Friday, November 2, 2007
1. Jeff Gates - 18 Tournament Pts.
2. Stephen Priest - 15 Tournament Pts.
3. Frank Schultz - 12 Tournament Pts.
4. Angus Guberman - 8 Tournament Pts.
5. Dave Altherr - 7.5 Tournament Pts.
6. Lee Wilkins - 5.5 Tournament Pts.
7. Tom Pittard - 3.0 Tournament Pts. (37.2 Scoring Avg.)
8. Todd Leopold - 3.0 Tournament Pts. (31.5 Scoring Avg.)
The Championship is a single-elimination event, so the first round matches would be Guberman v. Altherr, Schultz v. Wilkins, Priest v. Pittard, and Gates v. Leopold.
In the event that any of the top eight seeds withdraw, alternates will be invited to fill out the bracket, with the seeding adjusted accordingly. The alternate list is as follows:
A1. Conner Allred
A2. Gus Glaw
A3. Rex Batson
A4. Chris Rijo
A5. Missy Pollack
A6. Shelly Curson
A7. Guillermo Palermo
A8. Tass Harper
A9. Tom Durrett
Alternates may not "reserve" a bracket slot if early withdrawals are announced, but must be present and ready to toss at case time.
Monday, September 24, 2007
The Watering Hole is on the right off of Lawrenceville Hwy. just as it hits Hugh Howell Rd. For more info and detailed directions head to www.boohooramblers.com.
Friday, July 20, 2007
Saturday, July 21st - James Joyce Pub, Avondale 8-10pm
Friday, July 27th - Front Page News, L5P 10:30pm-2am
Monday, July 30th - Blind Willie's, VA-Highlands, 10pm-1am
Also, maybe some shows in early August at the Last Great Watering Hole in Tucker.
Occasional rain-sprinkles did not prevent many a loud bang from being heard at the Montgomery Street Tossing Grounds this past Saturday. Brady and Señor Palermo made their season debuts and provided some moments of excitement, but the skills and experience of their opponents was too much to overcome with novice enthusiasm alone.
Mr. Jeff Gates won all three of his contests, impoving his season mark to 7-1, comfortably in first place in the EKA Chapter Standings. The other highlight of the day was a record-setting scoring performance from Mr. Stephen Priest; initial reports had the new mark at 48 points, but a review of the score sheet revealed that Mr. Priest had become the first player to reach 50 points in organized chapter play.
Summary of Results
Gates 34 Brady 21
Schultz 22 Palermo 21
Priest 50 Brady 21
Gates 33 Schultz 28
Guberman 20 Curson 13
Schultz 29 Wilkins 27
Gates 33 Schultz 23
Guberman 33 Palermo 15
Tuesday, July 3, 2007
A detailed report of case play will be posted at a later date, but readers are encouraged to check out the Edgewood-Kirkwood, Atlanta Chapter's current standings for some indication of the results. As we always strive to provide complete information, any details about the proper names of Saturday's female comptetitors would be most welcome.
Monday, June 25, 2007
Wednesday, June 20, 2007
Mr. Gates broke open an even match with a 7-nil fourth dalrymple, then frustrated any comeback hopes for Mr. Leopold with back-to-back botflies to open the seventh. The 8-2 dalrymple effectively sealed the case, pending only the intervention of a benevolent Ganesha; none was forthcoming.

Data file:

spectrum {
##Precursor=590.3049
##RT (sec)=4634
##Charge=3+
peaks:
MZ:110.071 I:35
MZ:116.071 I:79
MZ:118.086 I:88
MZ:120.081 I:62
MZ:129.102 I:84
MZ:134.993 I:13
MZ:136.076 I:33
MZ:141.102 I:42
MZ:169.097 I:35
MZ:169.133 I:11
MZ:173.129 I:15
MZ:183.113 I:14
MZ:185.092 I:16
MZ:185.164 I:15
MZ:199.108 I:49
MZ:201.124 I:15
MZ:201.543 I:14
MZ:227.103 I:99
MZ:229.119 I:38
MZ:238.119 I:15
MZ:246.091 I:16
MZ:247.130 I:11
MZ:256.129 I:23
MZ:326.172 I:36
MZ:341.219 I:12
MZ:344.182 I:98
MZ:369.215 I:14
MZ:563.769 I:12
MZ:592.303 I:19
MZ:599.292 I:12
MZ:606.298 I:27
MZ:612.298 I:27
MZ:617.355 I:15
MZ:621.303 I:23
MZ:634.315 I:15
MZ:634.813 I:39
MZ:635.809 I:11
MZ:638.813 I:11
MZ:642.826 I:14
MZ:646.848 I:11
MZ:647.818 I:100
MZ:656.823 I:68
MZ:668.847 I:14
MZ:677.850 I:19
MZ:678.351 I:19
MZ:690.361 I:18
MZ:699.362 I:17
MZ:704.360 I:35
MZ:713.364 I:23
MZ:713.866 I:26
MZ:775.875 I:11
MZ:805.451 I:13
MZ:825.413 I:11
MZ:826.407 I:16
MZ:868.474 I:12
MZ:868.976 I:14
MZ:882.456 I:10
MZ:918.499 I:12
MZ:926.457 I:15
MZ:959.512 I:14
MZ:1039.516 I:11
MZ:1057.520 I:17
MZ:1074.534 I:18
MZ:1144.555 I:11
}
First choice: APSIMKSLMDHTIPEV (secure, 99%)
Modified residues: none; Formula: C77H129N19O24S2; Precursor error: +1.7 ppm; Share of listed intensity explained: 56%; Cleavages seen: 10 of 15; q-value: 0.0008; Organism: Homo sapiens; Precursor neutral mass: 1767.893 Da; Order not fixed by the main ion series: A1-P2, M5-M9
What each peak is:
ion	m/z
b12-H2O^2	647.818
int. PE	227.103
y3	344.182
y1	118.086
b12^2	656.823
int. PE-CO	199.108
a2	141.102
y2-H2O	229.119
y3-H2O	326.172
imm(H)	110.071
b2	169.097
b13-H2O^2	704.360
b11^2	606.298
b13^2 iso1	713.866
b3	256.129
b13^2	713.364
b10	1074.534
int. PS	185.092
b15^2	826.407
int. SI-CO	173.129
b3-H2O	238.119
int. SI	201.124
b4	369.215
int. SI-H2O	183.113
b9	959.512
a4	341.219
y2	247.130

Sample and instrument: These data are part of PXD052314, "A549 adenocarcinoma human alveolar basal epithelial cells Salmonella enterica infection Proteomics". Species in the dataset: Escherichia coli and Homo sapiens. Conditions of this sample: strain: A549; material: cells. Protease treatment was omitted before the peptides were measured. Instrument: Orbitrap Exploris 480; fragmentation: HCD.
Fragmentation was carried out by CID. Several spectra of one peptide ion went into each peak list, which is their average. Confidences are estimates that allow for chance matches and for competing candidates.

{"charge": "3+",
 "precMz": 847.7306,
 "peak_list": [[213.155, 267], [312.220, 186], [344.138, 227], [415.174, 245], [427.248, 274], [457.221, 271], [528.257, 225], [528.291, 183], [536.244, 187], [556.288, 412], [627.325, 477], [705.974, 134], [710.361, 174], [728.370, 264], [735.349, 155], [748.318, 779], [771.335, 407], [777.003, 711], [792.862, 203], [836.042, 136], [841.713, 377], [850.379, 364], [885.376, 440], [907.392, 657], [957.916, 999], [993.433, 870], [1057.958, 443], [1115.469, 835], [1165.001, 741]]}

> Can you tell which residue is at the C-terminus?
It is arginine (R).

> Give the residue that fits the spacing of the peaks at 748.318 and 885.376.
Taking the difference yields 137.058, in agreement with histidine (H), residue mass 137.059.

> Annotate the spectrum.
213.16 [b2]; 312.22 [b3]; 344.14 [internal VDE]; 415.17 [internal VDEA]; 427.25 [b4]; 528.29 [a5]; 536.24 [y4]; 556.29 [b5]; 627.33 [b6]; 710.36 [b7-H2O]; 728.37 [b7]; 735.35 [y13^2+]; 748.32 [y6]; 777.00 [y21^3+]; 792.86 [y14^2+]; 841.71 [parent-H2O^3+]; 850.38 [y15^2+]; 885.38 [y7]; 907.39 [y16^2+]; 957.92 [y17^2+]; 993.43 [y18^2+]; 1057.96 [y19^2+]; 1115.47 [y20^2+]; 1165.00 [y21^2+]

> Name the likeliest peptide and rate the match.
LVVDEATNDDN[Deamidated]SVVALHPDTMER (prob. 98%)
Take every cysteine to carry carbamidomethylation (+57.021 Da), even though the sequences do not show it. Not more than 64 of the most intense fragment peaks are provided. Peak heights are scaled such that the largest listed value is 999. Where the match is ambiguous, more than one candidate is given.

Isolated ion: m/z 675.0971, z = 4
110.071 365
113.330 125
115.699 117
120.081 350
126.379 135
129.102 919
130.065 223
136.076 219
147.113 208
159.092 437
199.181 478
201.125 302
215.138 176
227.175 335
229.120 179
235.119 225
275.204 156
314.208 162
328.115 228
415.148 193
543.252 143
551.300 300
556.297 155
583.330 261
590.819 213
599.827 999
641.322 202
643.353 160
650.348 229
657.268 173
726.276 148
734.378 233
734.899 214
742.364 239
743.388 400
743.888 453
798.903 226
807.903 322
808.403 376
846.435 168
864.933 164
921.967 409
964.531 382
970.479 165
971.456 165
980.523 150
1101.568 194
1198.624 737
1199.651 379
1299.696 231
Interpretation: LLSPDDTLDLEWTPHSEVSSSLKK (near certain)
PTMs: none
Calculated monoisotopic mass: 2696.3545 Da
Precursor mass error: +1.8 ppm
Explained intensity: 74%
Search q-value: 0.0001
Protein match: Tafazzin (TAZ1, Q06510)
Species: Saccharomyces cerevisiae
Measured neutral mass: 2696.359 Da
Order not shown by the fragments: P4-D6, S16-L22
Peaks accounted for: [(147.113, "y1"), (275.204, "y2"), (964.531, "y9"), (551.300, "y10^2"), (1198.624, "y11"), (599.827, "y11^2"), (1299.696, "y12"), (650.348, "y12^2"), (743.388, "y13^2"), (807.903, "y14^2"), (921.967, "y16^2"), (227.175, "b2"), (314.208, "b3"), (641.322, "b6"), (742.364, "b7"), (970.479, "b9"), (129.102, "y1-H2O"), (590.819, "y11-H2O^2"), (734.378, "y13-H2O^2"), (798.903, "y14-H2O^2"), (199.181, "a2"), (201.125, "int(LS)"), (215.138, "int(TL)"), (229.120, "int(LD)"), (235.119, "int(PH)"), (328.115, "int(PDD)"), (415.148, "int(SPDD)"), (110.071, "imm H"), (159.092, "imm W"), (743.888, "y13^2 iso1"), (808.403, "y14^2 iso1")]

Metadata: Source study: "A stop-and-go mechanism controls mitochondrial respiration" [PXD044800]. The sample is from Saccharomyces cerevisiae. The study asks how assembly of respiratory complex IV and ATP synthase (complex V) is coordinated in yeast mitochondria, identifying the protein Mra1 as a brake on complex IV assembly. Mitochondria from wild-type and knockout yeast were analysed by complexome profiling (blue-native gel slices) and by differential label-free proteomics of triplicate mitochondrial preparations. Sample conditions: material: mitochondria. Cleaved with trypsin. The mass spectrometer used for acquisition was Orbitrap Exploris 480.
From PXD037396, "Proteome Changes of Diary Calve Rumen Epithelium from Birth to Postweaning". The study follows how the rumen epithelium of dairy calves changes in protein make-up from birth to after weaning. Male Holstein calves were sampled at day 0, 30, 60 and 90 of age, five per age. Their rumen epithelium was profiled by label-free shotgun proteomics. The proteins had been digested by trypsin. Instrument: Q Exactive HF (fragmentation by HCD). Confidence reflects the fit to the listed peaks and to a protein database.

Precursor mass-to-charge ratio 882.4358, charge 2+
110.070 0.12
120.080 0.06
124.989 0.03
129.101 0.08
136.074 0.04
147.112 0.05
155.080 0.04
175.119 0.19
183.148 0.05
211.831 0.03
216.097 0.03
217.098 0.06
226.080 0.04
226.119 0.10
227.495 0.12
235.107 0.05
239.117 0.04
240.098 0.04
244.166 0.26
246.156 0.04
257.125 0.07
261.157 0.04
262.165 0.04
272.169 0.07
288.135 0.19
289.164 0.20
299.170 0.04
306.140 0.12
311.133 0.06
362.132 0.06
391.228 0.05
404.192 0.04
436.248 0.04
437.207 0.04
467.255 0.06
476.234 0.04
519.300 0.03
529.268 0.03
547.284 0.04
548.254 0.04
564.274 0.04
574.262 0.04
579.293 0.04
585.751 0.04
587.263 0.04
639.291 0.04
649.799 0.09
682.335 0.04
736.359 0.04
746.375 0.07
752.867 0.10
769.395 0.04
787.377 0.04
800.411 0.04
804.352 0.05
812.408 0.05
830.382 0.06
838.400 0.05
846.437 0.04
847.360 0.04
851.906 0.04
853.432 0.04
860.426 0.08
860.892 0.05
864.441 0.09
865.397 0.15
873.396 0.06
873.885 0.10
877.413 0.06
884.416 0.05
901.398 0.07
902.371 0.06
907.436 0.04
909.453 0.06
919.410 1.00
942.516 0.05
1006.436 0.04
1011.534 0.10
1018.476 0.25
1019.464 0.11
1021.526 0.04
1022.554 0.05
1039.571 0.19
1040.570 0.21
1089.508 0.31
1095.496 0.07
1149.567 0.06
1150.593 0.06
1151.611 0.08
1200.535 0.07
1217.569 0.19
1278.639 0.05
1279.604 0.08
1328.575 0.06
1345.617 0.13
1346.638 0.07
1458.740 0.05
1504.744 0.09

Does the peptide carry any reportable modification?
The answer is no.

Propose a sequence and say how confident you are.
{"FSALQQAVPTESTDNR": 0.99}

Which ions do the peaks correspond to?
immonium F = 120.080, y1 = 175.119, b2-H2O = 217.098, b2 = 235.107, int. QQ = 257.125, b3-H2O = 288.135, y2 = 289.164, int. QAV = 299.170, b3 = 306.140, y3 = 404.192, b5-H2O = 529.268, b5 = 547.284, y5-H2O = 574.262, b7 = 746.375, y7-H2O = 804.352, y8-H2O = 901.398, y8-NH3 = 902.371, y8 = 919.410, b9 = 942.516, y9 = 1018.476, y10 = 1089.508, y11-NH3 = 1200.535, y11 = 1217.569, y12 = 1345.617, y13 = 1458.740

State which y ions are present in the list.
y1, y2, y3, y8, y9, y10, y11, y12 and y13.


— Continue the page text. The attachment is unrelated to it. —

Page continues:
The second case of the day saw Mr. Stephen Priest make his first appearance on the pitch this season, and he overcame some early rustiness to rout Mr. Rex Batson 41-22. Mr. Batson aided Mr. Priest in the first end by getting but one hit in the sixteen quarries; the one thudding crunch failed to win the quarry point in a dubious decision by the judge, who perhaps awarded the quarry to Mr. Priest out of habit. The only remaining suspense was over who would win the second end point, as Mr. Batson rallied but fell just short in a 23-21 second end.
In the third case, Edgewood-Kirkwood Chapter President Mr. Lee Wilkins battled to an 18-16 lead over Mr. Gates after the first end, but then went cold after switching sides of the field. Mr. Gates again used a strong seventh dalrymple to take charge of the case, with the 7-2 result giving him an eight-point margin heading to the eighth. A final-quarry boc by Mr. Wilkins would have tied or won the case, but he pulled his toss to the right. The ball fell harmlessly to the ground and trickled into the shrubbery, concluding competitive play for the day as Mr. Gates notched the 31-24 triumph.
The final tosses of the day, however, belonged to the young Durretts, who played a one-end exhibition of Under-12 Rules Half-Court Boccelism, with none other than the parental unit Mr. Tom Durrett presiding as judge. The girls delighted the spectators with a spirited contest as Allison out-dueled Rebecca 7-4.
Fantasy Boccelism players and stat junkies can download EKA's www.boccelism.com/images/photos/JULY14STATS.pdf to get all the details on your favorite players.
Tuesday, May 29, 2007
Monday, May 28, 2007
Monday, May 21, 2007
The Edgewood-Kirkwood, Atlanta Chapter (ABA South Region) celebrated Opening Day of the 2007 Regular Season on April 21st at the Montgomery Street Tossing Grounds. The festivities included the introduction of an electronic scoreboard and a splashy debut by rookie tosser Mr. Jeff Gates.
Tossing began as Judge Durrett declared "Case On" from the chair, with Mr. Rex Batson challenging the newcomer Gates. Mr. Gates swung the momentum in his favor with a devastating boc in the fourth quarry of the first dalrymple, and never looked back while coasting to a 29-19 victory.